I’m intrigued about this experiment of me taking medical marijuana. I’m trying to figure out how to keep track of what I hope to accomplish, what I’m trying, and what effects it’s having. I’m daunted. My spreadsheet is insufficient and too much work. I’m searching for and testing diary/journal apps. I spoke with a scientist friend of mine and together we’re skeptical that I’ll find what I need to conduct the experiment of me in a manner that I can keep up with. It certainly won’t be useful to anyone else. I’d love to be able to keep track of myself (patient-generated data) and have it feed into a larger data set of other people keeping track of themselves with analysts examining the data and us all learning together. I’m certainly going to need some help.
What a hoot. Never would have predicted I’d be here, doing this, at my age. Stay tuned. I’ll keep you posted.
It’s been a strange week post-infusion. The infusion wore me down. My pathological optimism took a hit. Mood has its ups and downs in the best of circumstances. Although I mostly live up, the human condition is variable, jagged, up and down. I don’t dwell much on my Multiple Sclerosis. It’s seriously annoying, but I am not Multiple Sclerosis. This week I can’t shake having a progressive illness, especially during the witching hour from 1 am to 4 am. I saw my physical therapist. She told me I’m progressing very slowly. 2-3% a year over the past five years since she started recording the Boston University AM-PAC™ for me. Sheesh, that’s pretty specific. Slow, but still progressive. Walking’s my biggest challenge, as you know. I’ve gone from walking slowly unassisted to walking better and safer with a cane. Now it seems like I need two canes when I’m feeling less strong and on uneven surfaces. Plus I started using an electric wheelchair when I’ve exceeded my endurance limits. A month or so ago I graduated to a trike with 27 instead of eight gears when I noticed I was living at gear 2 on slight inclines. Ten years ago I set a minimum target of 3500 steps a day. I actually averaged 7500 steps a day five years ago but kept the minimum of 3500 because I so like to exceed expectations. Even my own. Now I average 4500 a day. I’ve only missed a handful of days at 3500 steps in the past 10 years – once when I had pneumonia, and several immediately post infusion.
I don’t share my demons for your sympathy. We all have demons, in different flavors. I share my demons to highlight my goal of operating at peak performance. I used to think of peak performance as something athletes did. Serena Williams, one of my athlete heroes, lives at peak performance. Peak performance is a moving target for everyone as circumstances change. For Serena, the moving target has been age and pregnancy. For someone with a progressive condition, like MS or aging, peak performance is also a moving target.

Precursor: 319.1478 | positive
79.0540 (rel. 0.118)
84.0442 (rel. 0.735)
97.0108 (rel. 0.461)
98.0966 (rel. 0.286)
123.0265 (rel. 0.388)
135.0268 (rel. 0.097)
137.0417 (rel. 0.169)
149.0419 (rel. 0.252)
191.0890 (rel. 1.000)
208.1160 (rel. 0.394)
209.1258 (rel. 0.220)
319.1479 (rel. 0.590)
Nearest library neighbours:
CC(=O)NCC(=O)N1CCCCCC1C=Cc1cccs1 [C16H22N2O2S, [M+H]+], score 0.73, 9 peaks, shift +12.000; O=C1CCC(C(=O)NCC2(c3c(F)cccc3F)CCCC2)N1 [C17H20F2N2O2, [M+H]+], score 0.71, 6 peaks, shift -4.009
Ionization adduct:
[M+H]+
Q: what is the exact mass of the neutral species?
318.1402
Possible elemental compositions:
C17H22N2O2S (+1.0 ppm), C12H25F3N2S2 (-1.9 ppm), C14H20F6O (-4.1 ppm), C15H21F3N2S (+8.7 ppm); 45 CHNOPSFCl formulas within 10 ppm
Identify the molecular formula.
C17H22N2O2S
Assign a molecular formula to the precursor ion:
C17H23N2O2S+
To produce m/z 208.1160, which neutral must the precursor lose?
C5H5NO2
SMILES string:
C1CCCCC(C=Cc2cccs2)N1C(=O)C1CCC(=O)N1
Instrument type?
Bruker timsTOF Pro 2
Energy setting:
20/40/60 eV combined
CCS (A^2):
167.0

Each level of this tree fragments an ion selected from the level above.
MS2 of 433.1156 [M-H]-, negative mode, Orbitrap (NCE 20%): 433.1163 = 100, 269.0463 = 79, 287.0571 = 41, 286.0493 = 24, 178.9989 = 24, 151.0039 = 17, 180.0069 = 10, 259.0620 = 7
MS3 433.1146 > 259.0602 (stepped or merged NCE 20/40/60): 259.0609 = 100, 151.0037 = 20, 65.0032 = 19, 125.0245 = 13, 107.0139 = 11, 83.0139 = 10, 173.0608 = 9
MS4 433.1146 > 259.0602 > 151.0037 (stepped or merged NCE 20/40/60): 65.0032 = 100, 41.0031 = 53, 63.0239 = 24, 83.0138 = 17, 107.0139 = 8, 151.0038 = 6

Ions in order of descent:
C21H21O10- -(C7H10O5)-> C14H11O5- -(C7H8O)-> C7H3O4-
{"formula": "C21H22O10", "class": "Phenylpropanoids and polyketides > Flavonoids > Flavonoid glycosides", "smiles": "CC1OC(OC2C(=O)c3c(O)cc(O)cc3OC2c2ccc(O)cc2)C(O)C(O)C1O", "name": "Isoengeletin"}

Peak performance depends on equal shares of genes/biology, circumstances, effort, and luck. I’m a white man born with pathological optimism. Those are genes. I did nothing to get them. They’re gifts. So is the MS. Circumstances are that I live in the US, I have access to many modes of transportation, our water is clean and clear, and electricity is plentiful. We can take advantage of circumstances. Effort is my routine of diet, exercise and stress management, loving my family, feeding my network, showing up. I choose to put in the work. Luck is that I met my wife and that both my sons settled in Boston. I’m thankful for luck. Effort is that my wife and I pulled up stakes and moved from upstate NY to Boston when our sons settled here. Circumstance is that Boston has many choices for healthcare delivery so I can pick and choose. Make sense?
It’s actually fun, curious, gratifying and hopeful to reveal and assemble the pieces of the peak performance puzzle. I never appreciated how much work it is nor how rewarding. It takes a team to live at peak performance. I have a great team. That’s circumstance, effort, and luck.
My mission expressed in my brand, Health Hats, has been to empower people as they travel toward best health. Lately, I feel like I’ve lost touch with the essence of empower. It’s been feeling arrogant. I’m not giving anyone anything. I’m not liberating anyone. I have no magic sauce, silver bullet, elixir, wand, pills or buds for empowerment. Maybe empower means that I’m participating in someone’s work to operate at peak performance. As a guest or a teammate, of course. OK, I can live with that.
Multiple Sclerosis opened my door to peak performance. Thanks for stepping through that door with me. Quite a ride.